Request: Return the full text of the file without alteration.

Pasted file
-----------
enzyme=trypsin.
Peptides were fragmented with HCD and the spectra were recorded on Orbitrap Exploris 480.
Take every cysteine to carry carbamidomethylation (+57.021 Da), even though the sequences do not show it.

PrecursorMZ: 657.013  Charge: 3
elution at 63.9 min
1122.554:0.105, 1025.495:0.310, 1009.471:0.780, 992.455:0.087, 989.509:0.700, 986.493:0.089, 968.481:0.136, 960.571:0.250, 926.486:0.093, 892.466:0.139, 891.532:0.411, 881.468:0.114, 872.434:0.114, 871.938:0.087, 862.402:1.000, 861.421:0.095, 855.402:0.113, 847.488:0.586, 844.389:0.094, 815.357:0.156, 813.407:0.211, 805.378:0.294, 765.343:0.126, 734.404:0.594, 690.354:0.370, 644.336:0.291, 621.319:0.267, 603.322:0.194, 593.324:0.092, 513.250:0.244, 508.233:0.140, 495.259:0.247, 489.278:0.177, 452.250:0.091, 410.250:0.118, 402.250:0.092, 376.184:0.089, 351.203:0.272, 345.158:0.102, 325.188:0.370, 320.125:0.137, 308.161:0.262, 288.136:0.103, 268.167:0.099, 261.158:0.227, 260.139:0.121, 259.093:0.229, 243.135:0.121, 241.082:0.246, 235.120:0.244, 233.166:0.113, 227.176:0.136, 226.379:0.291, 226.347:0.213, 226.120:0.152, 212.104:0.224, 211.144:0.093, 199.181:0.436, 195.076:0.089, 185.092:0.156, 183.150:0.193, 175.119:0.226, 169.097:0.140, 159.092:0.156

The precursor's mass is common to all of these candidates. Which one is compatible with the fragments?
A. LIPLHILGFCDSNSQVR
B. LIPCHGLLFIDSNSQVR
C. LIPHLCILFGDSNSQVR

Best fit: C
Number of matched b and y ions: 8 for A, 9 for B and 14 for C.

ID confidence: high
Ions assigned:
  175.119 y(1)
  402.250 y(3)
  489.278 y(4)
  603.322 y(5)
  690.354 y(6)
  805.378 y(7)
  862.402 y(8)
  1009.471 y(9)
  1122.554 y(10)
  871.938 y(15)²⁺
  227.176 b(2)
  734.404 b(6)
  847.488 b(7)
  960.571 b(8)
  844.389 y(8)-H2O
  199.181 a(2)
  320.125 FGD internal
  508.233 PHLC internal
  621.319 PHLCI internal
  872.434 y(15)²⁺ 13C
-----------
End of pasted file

enzyme=trypsin.
Peptides were fragmented with HCD and the spectra were recorded on Orbitrap Exploris 480.
Take every cysteine to carry carbamidomethylation (+57.021 Da), even though the sequences do not show it.

PrecursorMZ: 657.013  Charge: 3
elution at 63.9 min
1122.554:0.105, 1025.495:0.310, 1009.471:0.780, 992.455:0.087, 989.509:0.700, 986.493:0.089, 968.481:0.136, 960.571:0.250, 926.486:0.093, 892.466:0.139, 891.532:0.411, 881.468:0.114, 872.434:0.114, 871.938:0.087, 862.402:1.000, 861.421:0.095, 855.402:0.113, 847.488:0.586, 844.389:0.094, 815.357:0.156, 813.407:0.211, 805.378:0.294, 765.343:0.126, 734.404:0.594, 690.354:0.370, 644.336:0.291, 621.319:0.267, 603.322:0.194, 593.324:0.092, 513.250:0.244, 508.233:0.140, 495.259:0.247, 489.278:0.177, 452.250:0.091, 410.250:0.118, 402.250:0.092, 376.184:0.089, 351.203:0.272, 345.158:0.102, 325.188:0.370, 320.125:0.137, 308.161:0.262, 288.136:0.103, 268.167:0.099, 261.158:0.227, 260.139:0.121, 259.093:0.229, 243.135:0.121, 241.082:0.246, 235.120:0.244, 233.166:0.113, 227.176:0.136, 226.379:0.291, 226.347:0.213, 226.120:0.152, 212.104:0.224, 211.144:0.093, 199.181:0.436, 195.076:0.089, 185.092:0.156, 183.150:0.193, 175.119:0.226, 169.097:0.140, 159.092:0.156

The precursor's mass is common to all of these candidates. Which one is compatible with the fragments?
A. LIPLHILGFCDSNSQVR
B. LIPCHGLLFIDSNSQVR
C. LIPHLCILFGDSNSQVR

Best fit: C
Number of matched b and y ions: 8 for A, 9 for B and 14 for C.

ID confidence: high
Ions assigned:
  175.119 y(1)
  402.250 y(3)
  489.278 y(4)
  603.322 y(5)
  690.354 y(6)
  805.378 y(7)
  862.402 y(8)
  1009.471 y(9)
  1122.554 y(10)
  871.938 y(15)²⁺
  227.176 b(2)
  734.404 b(6)
  847.488 b(7)
  960.571 b(8)
  844.389 y(8)-H2O
  199.181 a(2)
  320.125 FGD internal
  508.233 PHLC internal
  621.319 PHLCI internal
  872.434 y(15)²⁺ 13C